Oscar Stanage, known as “Big O” to his teammates, had a message for Ty Cobb in 1912, after he had observed the Peach hazing newcomer Ossie Vitt. “If you don’t lay off little ‘O,’” Stanage warned, “‘Big O’ is going to hit you hard he will drive you right back to Georgia.”
It was a testament to Stanage’s quiet strength that Cobb, certainly no shrinking violet, took the catcher’s advice and let up on the little rookie third baseman.
Base runners had already learned not to mess with “Big O.” The previous summer, the Detroit Tigers’ last at Bennett Park, the Detroit catcher had gunned down 212 of them. More than a century later, no other American League catcher has ever registered more assists in a season than Stanage did in 1911. Stanage went on to lead the loop in assists two of the next three seasons as he emerged as one of the game’s top backstops in the years leading up to World War One. Between 1911 and 1915, Stanage caught a total of 560 games, a whopping 125 more than any other American League catcher. His 141 games behind the plate in 1911 were the most of any A.L. backstop during the entire deadball era.
The tough and durable catcher grew up on a ranch in Tulare, California. He appeared in one game for the Cincinnati Reds as a 23-year-old in 1906 before being dealt to Newark of the Eastern League. Two years later the Tigers, displeased with the uneven play of Charlie “Boss” Schmidt, purchased Stanage’s contract. Stanage, a right-handed batter, muscled his way into the lineup in 1909, platooning with the switch-hitting Schmidt. Within another year Stanage was doing the bulk of the catching.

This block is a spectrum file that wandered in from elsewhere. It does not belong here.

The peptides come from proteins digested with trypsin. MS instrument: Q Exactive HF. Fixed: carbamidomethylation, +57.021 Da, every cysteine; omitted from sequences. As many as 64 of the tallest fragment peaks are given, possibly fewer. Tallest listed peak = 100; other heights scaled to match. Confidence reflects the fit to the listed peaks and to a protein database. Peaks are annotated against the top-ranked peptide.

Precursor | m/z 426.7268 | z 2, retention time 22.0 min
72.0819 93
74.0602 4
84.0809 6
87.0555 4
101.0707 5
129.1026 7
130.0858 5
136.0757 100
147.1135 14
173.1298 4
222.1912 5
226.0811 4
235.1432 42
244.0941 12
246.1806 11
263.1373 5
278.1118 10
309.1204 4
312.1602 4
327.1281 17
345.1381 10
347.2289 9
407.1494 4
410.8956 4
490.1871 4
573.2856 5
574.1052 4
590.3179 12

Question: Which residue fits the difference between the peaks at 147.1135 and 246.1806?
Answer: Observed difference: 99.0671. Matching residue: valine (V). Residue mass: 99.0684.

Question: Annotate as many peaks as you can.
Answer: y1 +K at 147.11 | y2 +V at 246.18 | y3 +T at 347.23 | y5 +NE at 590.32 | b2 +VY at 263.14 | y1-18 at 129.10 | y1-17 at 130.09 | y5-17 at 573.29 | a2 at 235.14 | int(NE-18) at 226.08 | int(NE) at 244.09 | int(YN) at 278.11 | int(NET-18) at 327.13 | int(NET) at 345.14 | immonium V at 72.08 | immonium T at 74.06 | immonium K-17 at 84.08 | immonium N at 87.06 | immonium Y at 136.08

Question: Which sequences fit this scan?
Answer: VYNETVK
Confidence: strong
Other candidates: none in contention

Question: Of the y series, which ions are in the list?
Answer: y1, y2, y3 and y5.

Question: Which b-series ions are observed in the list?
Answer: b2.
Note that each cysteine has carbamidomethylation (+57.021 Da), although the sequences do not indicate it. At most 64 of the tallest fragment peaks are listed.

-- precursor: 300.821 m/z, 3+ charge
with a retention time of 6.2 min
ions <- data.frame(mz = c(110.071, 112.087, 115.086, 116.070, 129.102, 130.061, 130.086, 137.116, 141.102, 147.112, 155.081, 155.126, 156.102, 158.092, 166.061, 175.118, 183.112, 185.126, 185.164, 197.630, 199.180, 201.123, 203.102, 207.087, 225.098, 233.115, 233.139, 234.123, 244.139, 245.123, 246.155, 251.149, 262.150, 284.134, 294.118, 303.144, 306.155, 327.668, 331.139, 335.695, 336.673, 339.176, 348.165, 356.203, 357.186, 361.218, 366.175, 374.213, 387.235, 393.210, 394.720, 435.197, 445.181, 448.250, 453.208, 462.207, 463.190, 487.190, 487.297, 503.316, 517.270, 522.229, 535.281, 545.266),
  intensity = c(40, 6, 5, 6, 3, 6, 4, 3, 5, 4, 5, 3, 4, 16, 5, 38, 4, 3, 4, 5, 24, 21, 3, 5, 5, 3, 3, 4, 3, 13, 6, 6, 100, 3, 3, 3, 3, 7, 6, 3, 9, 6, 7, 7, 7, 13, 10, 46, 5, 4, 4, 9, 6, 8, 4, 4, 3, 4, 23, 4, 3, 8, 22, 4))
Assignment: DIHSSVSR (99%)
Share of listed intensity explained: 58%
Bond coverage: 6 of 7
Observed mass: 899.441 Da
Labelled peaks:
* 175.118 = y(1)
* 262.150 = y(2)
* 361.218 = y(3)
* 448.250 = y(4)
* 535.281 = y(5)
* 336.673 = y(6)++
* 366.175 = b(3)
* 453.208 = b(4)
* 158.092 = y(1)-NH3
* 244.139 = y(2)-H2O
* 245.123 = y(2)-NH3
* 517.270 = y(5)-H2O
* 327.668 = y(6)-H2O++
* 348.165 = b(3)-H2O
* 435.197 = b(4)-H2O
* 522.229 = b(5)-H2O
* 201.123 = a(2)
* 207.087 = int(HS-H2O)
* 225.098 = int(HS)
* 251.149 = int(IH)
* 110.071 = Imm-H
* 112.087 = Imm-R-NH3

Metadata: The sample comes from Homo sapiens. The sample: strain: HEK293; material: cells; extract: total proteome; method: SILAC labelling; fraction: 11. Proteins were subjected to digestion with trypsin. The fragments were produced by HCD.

Stanage was the epitome of the good-field/no-hit player. He batted .234 lifetime and hit just 8 home runs across 14 big-league summers. His .233 slugging average in 1914 is the second lowest among all catchers in big-league history. He was a ponderous runner, clogging up the basepaths for Cobb, Donie Bush, and other fleet-of-foot teammates. But manager Hughie Jennings obviously didn’t keep him around for his offense.
“No backstop ever had the ability to outguess the opposition on the hit and run and squeeze play that Stanage had,” sportswriter Harry Salsinger wrote upon Stanage’s departure in 1920 after spending a dozen years in Detroit. “He threw fast and accurate, but always a light ball. He never moved faster than he had to but he always got there. His lack of wasted motion made him a favorite with pitchers, for he was an easy man to pitch to and he had the ability to steady the pitchers.”
For the next several years Stanage played minor-league ball on the West Coast and in Canada. In 1925 he was hired by Cobb, now player-manager of the Tigers, to help coach pitchers and catchers. Stanage also appeared in three games, each time relieving Johnny Bassler or Larry Woodall behind the dish. On June 17, 1925, in a 19-1 blowout of the Yankees, the 42-year-old Stanage batted one last time. He singled off Sad Sam Jones.
Stanage went on to manage Evansville of the Three-I League in 1926, then coached for an old friend, Donie Bush, at Pittsburgh. Stanage finally left the game in 1931. He held a variety of jobs, including working as a night watchman at Briggs Stadium, before dying at age 81 in 1964. There was no mention of his passing in the Detroit papers because the Free Press and News were on strike at the time. This seems appropriate. Stanage’s superior defensive skills, while respected by players and managers, always went unappreciated by the fans. “Stanage,” sportswriter Joe S. Jackson observed in 1918, “is a catcher who has never tried to make much of a flash while working.”